Day Two: Exploring Colorado’s White Water Drainage

We drove up the lone dirt road that shoots like a cherry stem into the heart of the many thousands … Continued

We drove up the lone dirt road that shoots like a cherry stem into the heart of the many thousands of roadless acres in the Flat Tops Wilderness area. At the center of this region is Trappers Lake, one of the largest natural mountain lakes in the state (at five miles around, it is indeed small by natural lake standards in many states, but large in the mountain pothole context of high alpine waters). Trappers Lake is home to a resident population of Colorado River cutthroat trout, as are the myriad brooks and streams in this section of the high country.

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The key issue in maintaining the pristine appeal in this section of one of the country’s Best Wild Places is maintaining a roadless policy, according to Aaron Kindle, Trout Unlimited’s field coordinator for Colorado. Off-highway vehicle use on designated trails and roads is something that Trout Unlimited actually supports and encourages. However, unlimited OHV use can threaten fragile spawning creeks that the rare populations of native cutthroat trout depend upon for spawning. Roadless areas also provide refuge and calving habitat for the massive elk populations that live in the region.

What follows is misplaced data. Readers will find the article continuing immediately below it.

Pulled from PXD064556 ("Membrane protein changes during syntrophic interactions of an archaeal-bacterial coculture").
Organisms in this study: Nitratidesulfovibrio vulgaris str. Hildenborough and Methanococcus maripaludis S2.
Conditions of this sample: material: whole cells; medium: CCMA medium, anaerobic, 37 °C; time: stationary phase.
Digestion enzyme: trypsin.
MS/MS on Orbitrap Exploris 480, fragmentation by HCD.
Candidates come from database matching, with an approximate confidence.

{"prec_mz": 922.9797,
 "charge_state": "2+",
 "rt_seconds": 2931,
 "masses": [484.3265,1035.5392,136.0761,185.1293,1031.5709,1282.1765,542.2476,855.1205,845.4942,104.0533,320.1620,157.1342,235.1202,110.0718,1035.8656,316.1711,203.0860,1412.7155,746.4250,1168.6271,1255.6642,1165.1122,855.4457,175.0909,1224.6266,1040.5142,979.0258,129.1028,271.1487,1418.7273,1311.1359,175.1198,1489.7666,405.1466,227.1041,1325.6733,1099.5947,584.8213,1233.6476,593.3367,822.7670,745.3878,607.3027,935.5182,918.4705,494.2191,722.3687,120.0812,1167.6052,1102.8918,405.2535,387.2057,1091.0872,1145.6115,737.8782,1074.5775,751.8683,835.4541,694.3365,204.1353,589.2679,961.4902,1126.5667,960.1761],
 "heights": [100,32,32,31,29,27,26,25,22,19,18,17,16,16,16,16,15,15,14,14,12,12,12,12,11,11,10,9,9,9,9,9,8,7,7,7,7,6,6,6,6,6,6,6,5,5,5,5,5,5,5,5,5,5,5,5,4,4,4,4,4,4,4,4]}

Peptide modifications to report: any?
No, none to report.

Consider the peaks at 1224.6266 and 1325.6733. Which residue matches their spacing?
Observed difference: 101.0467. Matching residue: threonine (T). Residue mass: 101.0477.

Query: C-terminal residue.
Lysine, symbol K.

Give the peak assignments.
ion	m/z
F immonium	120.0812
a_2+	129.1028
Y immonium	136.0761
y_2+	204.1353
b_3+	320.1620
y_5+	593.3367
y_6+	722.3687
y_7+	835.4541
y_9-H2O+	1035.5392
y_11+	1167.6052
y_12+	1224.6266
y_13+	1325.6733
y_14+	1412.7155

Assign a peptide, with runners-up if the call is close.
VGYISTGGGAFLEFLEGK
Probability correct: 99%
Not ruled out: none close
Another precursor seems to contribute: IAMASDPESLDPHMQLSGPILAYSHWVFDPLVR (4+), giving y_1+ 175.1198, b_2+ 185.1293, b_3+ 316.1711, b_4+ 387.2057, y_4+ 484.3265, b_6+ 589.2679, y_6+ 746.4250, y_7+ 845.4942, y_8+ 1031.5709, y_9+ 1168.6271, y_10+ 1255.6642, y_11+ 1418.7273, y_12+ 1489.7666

Traveling to Trappers Lake, one cannot help but notice the massive scars of burned trees all around. In 2003, the Big Fish Fire consumed over 23,000 acres of forest, and even claimed the historic Trappers Lake Lodge (which has since been rebuilt). I asked Kindle, pointedly, what damage OHVs could do in a roadless area that wasn’t already caused by the likes of a devastating wildfire.

“Ecosystems have evolved for fires, and in fact lodgepole pines need fires to germinate,” Kindle said. To further his claim, he pointed to the crimson patches of fireweed growing along the banks of Trappers Lake, as well as the green layers of undergrowth–“elk chow,” in other words–lining the hillsides and folds in the glacial moraine falling away from the lake.

We caught a number of native cutthroat trout by wading gingerly off the shoreline, watching for subtle rings on the early morning (near-windless) water surface and then throwing small caddis dry flies at the targets. Some of the fish were 20 inches long. But the most special fishing experience of the day was a hike up the South Fork of the White–where, as the sun started to set, I spotted a riser beneath a rocky outcropping and I dropped a small mayfly pattern in front of it. The fish made one false rise and then swirled back to inhale the fly.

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It was a 19-inch Colorado River Cutthroat.

Caught on a dry fly.

In public water.

I decided that was without a doubt, my best fish of any species that I had caught anywhere this summer. This was partly because of how big it was; partly because it was a native cutthroat, but mostly because of where it lived. And it occurred to me that catching wild, native trout in a pristine wilderness stream–one we all own–is an experience we should endeavor to safeguard for future anglers, no matter what.